A trailer for The Wizard of Gore rounds out the extras on this disc.

    This Stuff'll Kill Ya!/The Gore Gore Girls:

    The first of two audio commentary tracks on the disc carried over from the Something Weird discs is on This Stuff'll Kill Ya! and provided by camera operator and Lewis biographer Daniel Krogh (author of the book The Amazing Herschell Gordon Lewis). While it would have maybe been a better track if SWV had been able to sit Lewis and Krogh together for the talk, Krogh has no trouble flying solo. He talks about what wound up seeing the movie being shot in Oklahoma as opposed to the actual south where it's set, some of the logistical problems involved in shooting car chases on a micro-budget and how some of the cast members that pop up in the movie came on board.

    The commentary for The Gore Gore Girls covers similar territory to that covered in the other gore film tracks. Again joined by Vraney and Jimmy Maslin, Lewis is once again a veritable landslide of stories, talking about how he get into some trouble with the ratings board this time around, what he tried to do differently with this film as opposed to his other gore films, why he used certain actors and actresses in the movie and more. Throughout both tracks Lewis has got a great sense of humor about his work, never afraid to make a joke at his own expense or share a story that may not necessarily win him any accolades (he's quite honest about the quality of these movies and that they were a money making endeavor, not high art) and he is a blast to listen to.

    Stephen Thrower On The Gore Gore Girls is another featurette wherein Thrower offers up his thoughts on another of Lewis' pictures. This piece runs sixteen minutes and it is once again a nice mix of critical analysis, trivia and insight. He notes that this is his favorite of Lewis' films because it feels similar to a giallo (and then goes on to back that comparison up), makes some observations about the quality of the acting in the film compared to some of his other pictures, talks up some of the murder set pieces and gore sequences and more.

    Regional Bloodshed is a twelve minute featurette where filmmakers Joe Swanberg and Spencer Parsons talk about the regional flavor that is a big part of what makes Lewis' films as interesting as they are. They also discuss how his work on The Gore Gore Girls is representative of what was happening on the cinematic landscape in American films of the seventies, how things were getting more experimental and transgressive at times. They make some interesting comparisons here to the work done around the same time by Warhol and John Waters and talk about how Lewis really did look at all of this as business rather than as art.

    In the four minute Herschell Spills His Guts, Lewis himself talks about how The Gore Gore Girls was supposed to be his last film and why he wound up leaving the film industry after he was finished with it. He notes that there are no secrets in the business, noting that everyone knows if you're a success or a flop, talking about how Peckinpah's work was outdoing anything he could possibly come up with and how he made the shift over to marketing and advertising work.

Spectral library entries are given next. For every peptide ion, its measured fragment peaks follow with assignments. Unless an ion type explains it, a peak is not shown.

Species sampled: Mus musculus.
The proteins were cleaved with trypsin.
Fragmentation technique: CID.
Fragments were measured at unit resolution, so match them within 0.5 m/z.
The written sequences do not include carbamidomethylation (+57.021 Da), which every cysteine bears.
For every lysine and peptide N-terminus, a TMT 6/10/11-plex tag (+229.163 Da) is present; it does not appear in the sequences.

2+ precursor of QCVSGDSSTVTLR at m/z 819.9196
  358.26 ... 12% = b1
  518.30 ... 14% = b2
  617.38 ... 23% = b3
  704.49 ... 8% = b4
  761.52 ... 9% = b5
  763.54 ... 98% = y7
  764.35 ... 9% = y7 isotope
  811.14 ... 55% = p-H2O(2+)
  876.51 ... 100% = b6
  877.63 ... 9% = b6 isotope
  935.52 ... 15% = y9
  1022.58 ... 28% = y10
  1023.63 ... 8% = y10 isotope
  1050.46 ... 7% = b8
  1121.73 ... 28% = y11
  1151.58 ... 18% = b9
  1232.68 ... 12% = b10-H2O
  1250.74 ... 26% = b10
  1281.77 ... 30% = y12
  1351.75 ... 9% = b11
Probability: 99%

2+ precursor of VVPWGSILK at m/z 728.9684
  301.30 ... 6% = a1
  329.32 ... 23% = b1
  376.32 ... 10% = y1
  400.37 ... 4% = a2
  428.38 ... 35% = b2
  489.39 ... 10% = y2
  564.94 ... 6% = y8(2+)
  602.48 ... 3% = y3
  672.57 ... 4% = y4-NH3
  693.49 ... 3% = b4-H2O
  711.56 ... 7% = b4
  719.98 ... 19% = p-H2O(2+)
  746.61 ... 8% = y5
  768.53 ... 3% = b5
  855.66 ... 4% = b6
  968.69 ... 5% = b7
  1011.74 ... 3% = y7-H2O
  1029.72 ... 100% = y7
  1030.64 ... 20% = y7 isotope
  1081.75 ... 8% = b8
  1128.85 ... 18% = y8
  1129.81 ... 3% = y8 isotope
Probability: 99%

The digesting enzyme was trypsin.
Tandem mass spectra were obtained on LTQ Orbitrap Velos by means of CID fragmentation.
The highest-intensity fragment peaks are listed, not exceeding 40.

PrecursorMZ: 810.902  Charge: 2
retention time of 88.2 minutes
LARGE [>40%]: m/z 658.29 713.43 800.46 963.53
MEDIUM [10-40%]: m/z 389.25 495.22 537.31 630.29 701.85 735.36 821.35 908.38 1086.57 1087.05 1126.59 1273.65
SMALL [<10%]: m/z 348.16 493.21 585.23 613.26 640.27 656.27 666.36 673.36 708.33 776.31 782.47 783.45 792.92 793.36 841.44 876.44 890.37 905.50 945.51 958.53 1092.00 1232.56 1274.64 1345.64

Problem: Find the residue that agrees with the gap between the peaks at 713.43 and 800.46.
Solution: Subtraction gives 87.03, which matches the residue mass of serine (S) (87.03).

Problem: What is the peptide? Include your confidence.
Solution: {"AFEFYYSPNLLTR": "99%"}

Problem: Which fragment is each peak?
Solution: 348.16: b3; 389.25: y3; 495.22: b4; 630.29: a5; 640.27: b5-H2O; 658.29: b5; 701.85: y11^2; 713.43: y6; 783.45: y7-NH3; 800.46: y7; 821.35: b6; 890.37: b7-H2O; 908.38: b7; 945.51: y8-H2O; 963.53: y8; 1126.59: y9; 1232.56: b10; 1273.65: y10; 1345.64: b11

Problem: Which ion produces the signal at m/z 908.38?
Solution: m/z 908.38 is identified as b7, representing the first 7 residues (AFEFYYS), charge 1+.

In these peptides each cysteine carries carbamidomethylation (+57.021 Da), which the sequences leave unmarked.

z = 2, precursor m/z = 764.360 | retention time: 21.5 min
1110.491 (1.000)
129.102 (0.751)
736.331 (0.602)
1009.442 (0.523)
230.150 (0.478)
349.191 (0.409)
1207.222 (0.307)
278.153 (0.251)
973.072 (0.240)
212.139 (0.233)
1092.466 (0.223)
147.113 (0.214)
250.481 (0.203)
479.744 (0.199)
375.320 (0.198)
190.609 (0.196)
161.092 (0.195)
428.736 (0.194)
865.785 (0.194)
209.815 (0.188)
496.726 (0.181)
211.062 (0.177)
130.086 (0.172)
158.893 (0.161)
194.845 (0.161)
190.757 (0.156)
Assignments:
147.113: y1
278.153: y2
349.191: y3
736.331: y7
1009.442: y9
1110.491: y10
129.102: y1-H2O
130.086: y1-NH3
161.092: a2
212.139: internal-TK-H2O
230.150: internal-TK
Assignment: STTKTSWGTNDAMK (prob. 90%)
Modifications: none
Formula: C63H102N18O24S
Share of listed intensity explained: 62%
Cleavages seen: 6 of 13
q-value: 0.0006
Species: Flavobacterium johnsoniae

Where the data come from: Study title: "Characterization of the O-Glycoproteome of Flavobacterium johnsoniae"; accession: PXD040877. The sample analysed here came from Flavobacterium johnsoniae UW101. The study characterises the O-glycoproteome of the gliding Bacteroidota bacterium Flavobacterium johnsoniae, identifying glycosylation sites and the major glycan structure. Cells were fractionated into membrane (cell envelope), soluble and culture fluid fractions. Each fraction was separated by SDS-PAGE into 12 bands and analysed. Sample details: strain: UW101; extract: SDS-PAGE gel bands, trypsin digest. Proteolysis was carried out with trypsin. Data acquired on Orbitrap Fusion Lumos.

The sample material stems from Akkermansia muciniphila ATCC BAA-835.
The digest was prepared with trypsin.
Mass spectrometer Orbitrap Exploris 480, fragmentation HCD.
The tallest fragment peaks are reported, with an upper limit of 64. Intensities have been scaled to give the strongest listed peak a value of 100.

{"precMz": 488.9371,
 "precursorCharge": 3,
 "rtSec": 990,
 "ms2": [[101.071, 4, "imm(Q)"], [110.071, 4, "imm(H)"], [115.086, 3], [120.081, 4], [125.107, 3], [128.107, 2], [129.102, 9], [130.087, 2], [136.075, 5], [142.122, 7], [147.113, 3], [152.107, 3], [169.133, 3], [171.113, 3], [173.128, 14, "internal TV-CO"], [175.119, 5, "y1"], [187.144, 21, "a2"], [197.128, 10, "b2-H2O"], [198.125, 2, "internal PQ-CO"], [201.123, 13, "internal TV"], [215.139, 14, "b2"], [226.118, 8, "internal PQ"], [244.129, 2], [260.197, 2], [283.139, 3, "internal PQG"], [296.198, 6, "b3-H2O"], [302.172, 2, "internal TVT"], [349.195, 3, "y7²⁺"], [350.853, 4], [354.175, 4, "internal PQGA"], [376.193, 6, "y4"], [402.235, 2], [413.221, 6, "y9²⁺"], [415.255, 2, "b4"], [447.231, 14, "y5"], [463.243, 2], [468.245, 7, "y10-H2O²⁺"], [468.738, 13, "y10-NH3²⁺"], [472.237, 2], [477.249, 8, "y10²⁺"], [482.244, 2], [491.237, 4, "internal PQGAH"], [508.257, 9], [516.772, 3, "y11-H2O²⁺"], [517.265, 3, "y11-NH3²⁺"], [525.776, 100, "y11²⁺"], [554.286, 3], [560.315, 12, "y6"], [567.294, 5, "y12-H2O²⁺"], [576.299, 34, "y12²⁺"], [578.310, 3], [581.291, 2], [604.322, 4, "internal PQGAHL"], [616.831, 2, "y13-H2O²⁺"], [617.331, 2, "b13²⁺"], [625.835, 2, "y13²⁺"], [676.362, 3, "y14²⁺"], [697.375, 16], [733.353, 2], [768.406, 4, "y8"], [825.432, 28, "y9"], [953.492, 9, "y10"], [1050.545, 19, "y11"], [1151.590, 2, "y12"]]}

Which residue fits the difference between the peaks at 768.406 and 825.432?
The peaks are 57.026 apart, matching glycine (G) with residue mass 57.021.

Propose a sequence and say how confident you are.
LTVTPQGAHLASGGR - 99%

Rounding out the extras on this disc is a trailer for This Stuff'll Kill Ya.

    Each movie in the set also gets a newly shot introduction featuring Lewis himself. These are fairly brief, generally running a minute or two, but in each piece he gives us a quick rundown of what the movie is about, it's significance in his career and other bits and pieces of trivia.

    However, that's not all. This set includes an additional two bonus Blu-rays that contain high definition presentations of Blood Feast, Scum Of The Earth and Color Me Blood Red on one disc and A Taste Of Blood and The Wizard Of Gore on a second disc in 1.33.1 fullframe. Each of these bonus discs is a 50GB disc and the films get AVC encoded 1080p high definition transfers with LPCM Mono audio. There are no extras on either disc but optional English subtitles are provided.

    If you compare the screen caps above to the screen caps below, you'll notice that not only does the aspect ratio change but the colors do too. When the earlier Lewis Blu-ray releases came out and where widescreen presentations, some fans complained - now you've got options. Never a bad thing.

    Also contained in the set is a Blu-ray disc containing the 2010 feature length documentary Herschell Gordon Lewis: The Godfather of Gore, directed by Frank Henenlotter and Jimmy Maslon. SWV made this available on its own back in 2011 but including it here was absolutely the right decision as it's an excellent companion piece to this set. While much of the ground that it covers is also covered in the commentary tracks, this is a comprehensive look at pretty much everything that Lewis touched (sans some certain 'lost films' and a few of his later pictures like The Uh-Oh Show.